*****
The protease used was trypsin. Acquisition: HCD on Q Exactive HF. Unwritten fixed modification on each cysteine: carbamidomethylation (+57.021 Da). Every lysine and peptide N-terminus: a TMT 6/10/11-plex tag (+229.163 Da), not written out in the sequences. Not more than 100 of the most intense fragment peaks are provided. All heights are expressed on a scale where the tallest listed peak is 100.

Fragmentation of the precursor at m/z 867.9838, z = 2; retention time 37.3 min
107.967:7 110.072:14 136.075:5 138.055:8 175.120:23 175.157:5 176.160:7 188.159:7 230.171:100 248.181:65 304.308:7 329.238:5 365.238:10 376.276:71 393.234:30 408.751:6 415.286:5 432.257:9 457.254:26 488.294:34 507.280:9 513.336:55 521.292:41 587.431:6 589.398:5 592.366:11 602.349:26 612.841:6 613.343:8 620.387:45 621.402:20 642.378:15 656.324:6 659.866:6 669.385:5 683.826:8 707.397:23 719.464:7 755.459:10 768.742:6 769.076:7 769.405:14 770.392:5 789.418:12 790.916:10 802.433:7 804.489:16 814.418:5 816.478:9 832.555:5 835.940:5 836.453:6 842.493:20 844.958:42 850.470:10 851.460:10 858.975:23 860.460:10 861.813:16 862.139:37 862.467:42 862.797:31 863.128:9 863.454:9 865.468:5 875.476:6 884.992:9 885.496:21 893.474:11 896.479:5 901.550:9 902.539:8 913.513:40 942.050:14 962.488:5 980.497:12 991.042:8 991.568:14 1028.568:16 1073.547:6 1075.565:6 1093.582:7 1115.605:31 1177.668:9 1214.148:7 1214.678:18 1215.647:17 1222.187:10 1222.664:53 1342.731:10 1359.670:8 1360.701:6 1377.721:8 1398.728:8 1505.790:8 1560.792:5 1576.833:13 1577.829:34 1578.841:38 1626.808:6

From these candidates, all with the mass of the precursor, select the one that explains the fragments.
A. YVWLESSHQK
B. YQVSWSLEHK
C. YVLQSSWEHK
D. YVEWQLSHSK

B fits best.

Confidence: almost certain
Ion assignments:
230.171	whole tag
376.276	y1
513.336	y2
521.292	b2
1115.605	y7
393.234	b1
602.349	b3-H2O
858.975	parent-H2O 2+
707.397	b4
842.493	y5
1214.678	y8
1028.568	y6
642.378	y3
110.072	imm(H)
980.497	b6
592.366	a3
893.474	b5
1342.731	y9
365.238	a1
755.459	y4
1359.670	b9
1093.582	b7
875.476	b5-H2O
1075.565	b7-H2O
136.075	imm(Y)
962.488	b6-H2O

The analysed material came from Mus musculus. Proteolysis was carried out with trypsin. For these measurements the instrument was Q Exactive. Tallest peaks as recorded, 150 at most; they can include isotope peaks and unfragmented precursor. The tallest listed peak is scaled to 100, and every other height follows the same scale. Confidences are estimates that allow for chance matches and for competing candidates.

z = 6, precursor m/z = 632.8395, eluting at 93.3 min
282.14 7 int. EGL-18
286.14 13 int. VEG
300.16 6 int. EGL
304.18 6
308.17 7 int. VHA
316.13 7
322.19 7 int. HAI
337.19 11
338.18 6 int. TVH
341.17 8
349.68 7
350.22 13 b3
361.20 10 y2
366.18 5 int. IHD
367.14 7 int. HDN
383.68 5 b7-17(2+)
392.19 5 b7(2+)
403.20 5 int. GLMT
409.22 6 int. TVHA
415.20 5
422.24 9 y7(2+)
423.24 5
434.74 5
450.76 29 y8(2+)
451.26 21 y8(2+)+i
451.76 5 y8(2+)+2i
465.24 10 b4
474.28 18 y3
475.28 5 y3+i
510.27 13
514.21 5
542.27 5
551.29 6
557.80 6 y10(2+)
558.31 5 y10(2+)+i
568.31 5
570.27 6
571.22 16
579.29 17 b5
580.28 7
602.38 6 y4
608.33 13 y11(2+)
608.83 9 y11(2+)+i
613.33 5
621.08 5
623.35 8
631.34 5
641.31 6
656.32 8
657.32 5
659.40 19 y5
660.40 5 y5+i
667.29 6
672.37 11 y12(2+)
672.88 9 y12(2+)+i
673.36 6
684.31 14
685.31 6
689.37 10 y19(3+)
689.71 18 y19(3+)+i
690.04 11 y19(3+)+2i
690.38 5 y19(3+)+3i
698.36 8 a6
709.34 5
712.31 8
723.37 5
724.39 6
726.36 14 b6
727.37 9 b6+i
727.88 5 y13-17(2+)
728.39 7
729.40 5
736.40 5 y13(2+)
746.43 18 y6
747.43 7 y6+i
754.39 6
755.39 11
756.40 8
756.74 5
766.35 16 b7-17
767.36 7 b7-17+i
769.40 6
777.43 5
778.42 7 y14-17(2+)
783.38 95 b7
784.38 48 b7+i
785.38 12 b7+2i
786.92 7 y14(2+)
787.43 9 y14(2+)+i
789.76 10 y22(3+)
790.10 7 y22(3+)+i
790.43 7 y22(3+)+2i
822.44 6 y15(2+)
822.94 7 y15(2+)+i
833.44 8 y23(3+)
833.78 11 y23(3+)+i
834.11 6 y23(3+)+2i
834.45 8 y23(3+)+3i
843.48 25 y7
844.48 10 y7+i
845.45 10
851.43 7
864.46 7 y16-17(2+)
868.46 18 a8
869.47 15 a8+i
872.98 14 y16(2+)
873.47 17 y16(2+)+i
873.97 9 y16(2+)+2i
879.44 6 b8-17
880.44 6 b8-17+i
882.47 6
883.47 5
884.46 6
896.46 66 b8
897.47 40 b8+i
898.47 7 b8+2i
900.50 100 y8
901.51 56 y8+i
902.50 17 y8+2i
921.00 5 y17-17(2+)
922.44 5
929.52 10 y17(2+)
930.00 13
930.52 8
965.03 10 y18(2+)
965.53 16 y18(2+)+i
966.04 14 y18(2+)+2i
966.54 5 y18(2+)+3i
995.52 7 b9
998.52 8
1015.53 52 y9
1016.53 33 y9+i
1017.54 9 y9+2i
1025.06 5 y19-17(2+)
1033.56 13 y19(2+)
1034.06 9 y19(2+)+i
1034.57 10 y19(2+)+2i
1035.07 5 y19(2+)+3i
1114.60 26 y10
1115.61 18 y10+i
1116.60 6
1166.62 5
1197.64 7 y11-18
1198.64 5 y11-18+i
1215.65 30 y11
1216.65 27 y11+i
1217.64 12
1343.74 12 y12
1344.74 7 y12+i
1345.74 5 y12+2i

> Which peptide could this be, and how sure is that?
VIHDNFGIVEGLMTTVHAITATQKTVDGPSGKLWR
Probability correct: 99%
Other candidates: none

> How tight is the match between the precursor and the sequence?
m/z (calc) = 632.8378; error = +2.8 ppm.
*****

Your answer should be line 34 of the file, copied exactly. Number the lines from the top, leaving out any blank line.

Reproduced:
875.476	b5-H2O